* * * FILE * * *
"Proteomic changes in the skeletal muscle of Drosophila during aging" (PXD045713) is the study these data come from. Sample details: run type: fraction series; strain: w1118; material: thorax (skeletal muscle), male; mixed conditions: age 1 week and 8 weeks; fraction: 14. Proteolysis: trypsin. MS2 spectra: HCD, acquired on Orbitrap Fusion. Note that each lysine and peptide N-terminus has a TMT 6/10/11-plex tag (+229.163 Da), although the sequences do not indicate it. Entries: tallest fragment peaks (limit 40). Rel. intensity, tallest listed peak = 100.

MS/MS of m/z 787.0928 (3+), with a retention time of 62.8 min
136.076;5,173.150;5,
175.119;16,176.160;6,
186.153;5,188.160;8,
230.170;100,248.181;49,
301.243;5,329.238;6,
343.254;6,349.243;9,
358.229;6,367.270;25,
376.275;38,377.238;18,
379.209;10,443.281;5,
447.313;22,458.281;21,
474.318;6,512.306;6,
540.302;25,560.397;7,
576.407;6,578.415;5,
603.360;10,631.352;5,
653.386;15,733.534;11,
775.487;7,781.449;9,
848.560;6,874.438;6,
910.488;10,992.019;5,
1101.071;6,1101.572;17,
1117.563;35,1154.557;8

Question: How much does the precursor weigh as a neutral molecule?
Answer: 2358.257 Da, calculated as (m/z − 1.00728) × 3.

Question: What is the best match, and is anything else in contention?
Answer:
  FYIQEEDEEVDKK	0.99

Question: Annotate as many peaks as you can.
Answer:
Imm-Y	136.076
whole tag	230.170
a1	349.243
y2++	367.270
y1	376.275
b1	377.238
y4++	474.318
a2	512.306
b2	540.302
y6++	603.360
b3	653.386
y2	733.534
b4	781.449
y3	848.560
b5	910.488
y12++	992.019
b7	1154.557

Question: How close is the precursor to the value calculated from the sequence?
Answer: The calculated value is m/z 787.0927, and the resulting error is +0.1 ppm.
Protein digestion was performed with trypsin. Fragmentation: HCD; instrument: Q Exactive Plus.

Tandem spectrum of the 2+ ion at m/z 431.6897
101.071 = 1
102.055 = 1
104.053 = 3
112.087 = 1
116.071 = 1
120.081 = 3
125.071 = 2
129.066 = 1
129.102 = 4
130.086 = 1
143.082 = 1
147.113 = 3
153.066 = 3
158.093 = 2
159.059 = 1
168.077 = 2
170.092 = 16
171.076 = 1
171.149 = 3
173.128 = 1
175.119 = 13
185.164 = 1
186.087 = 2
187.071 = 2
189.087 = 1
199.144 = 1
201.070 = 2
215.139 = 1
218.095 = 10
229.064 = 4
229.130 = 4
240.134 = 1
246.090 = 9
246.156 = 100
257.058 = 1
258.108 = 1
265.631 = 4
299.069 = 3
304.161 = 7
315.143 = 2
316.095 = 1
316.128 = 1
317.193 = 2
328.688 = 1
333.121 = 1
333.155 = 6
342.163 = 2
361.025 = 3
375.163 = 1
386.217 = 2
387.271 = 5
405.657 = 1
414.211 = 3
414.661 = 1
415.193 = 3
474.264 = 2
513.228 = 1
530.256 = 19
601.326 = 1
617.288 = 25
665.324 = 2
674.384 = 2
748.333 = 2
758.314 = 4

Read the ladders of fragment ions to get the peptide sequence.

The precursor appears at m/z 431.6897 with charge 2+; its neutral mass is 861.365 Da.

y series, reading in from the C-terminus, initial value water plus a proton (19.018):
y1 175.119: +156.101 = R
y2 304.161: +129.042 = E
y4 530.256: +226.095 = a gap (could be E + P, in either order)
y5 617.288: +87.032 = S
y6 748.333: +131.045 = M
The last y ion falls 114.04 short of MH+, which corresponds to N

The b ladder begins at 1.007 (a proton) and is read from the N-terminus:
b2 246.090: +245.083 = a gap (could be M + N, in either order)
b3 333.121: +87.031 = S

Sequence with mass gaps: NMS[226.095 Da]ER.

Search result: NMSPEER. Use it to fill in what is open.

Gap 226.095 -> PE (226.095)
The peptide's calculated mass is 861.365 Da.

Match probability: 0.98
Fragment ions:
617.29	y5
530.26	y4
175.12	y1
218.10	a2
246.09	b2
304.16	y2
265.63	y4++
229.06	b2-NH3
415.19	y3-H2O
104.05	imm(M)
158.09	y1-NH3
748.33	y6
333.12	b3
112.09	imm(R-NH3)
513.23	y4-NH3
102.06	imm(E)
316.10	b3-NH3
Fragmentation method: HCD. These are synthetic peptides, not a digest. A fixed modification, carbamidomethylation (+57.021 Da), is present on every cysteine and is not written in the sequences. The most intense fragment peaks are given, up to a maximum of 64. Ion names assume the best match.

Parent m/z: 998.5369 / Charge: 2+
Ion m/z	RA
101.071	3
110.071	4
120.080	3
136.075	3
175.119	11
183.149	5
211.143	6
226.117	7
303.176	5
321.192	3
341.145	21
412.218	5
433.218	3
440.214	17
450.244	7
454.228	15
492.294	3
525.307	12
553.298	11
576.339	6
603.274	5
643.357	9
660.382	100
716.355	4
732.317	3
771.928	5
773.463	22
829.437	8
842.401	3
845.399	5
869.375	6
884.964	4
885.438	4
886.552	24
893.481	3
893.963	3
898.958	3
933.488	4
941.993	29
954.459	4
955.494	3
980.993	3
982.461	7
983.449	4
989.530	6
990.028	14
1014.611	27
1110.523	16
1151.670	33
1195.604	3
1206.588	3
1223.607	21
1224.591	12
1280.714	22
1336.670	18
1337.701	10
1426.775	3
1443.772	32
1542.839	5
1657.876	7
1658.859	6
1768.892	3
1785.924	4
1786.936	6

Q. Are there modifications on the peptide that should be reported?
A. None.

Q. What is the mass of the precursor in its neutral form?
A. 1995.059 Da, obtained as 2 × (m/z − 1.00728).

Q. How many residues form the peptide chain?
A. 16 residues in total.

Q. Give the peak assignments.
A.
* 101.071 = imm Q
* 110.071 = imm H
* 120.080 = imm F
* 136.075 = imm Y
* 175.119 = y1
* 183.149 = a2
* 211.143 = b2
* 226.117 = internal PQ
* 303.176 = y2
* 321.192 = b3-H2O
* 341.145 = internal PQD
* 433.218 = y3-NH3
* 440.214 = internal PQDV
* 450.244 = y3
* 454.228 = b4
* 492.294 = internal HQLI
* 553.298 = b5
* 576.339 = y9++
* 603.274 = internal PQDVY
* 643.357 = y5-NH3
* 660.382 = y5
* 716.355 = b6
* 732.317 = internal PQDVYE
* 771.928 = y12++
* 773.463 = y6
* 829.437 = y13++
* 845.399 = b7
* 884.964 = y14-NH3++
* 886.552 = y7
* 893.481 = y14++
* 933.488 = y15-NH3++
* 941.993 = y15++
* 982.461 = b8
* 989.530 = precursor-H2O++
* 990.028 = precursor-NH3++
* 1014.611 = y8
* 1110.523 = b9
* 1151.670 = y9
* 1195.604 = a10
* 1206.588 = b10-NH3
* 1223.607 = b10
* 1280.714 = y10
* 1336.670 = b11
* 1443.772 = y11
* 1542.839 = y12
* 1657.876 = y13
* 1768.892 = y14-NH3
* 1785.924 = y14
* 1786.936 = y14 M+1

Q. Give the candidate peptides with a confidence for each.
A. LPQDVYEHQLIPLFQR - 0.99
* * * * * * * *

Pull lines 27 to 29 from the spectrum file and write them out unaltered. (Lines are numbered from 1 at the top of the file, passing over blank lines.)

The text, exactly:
  FYIQEEDEEVDKK	0.99

Question: Annotate as many peaks as you can.
Answer: